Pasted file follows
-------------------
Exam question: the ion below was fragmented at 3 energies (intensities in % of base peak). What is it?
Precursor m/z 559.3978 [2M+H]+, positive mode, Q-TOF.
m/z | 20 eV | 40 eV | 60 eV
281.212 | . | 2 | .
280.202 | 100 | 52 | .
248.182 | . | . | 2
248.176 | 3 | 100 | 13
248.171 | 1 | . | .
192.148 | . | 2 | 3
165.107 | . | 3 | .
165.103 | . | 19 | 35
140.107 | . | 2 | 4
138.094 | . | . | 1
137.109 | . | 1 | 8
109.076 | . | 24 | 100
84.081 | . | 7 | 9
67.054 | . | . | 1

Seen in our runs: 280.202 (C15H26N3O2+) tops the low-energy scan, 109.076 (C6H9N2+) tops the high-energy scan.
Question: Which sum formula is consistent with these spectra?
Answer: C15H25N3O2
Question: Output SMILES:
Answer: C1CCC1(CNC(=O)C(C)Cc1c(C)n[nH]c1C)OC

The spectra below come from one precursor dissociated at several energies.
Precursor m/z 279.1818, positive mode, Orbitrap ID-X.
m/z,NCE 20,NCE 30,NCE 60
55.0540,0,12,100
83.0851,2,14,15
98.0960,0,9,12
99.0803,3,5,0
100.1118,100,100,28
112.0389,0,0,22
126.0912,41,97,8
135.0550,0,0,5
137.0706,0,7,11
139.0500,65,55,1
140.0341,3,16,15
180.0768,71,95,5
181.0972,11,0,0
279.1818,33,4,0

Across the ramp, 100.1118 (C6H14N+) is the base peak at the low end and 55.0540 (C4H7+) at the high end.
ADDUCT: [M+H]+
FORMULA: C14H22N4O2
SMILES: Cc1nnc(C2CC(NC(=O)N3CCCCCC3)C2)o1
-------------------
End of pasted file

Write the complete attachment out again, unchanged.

Exam question: the ion below was fragmented at 3 energies (intensities in % of base peak). What is it?
Precursor m/z 559.3978 [2M+H]+, positive mode, Q-TOF.
m/z | 20 eV | 40 eV | 60 eV
281.212 | . | 2 | .
280.202 | 100 | 52 | .
248.182 | . | . | 2
248.176 | 3 | 100 | 13
248.171 | 1 | . | .
192.148 | . | 2 | 3
165.107 | . | 3 | .
165.103 | . | 19 | 35
140.107 | . | 2 | 4
138.094 | . | . | 1
137.109 | . | 1 | 8
109.076 | . | 24 | 100
84.081 | . | 7 | 9
67.054 | . | . | 1

Seen in our runs: 280.202 (C15H26N3O2+) tops the low-energy scan, 109.076 (C6H9N2+) tops the high-energy scan.
Question: Which sum formula is consistent with these spectra?
Answer: C15H25N3O2
Question: Output SMILES:
Answer: C1CCC1(CNC(=O)C(C)Cc1c(C)n[nH]c1C)OC

The spectra below come from one precursor dissociated at several energies.
Precursor m/z 279.1818, positive mode, Orbitrap ID-X.
m/z,NCE 20,NCE 30,NCE 60
55.0540,0,12,100
83.0851,2,14,15
98.0960,0,9,12
99.0803,3,5,0
100.1118,100,100,28
112.0389,0,0,22
126.0912,41,97,8
135.0550,0,0,5
137.0706,0,7,11
139.0500,65,55,1
140.0341,3,16,15
180.0768,71,95,5
181.0972,11,0,0
279.1818,33,4,0

Across the ramp, 100.1118 (C6H14N+) is the base peak at the low end and 55.0540 (C4H7+) at the high end.
ADDUCT: [M+H]+
FORMULA: C14H22N4O2
SMILES: Cc1nnc(C2CC(NC(=O)N3CCCCCC3)C2)o1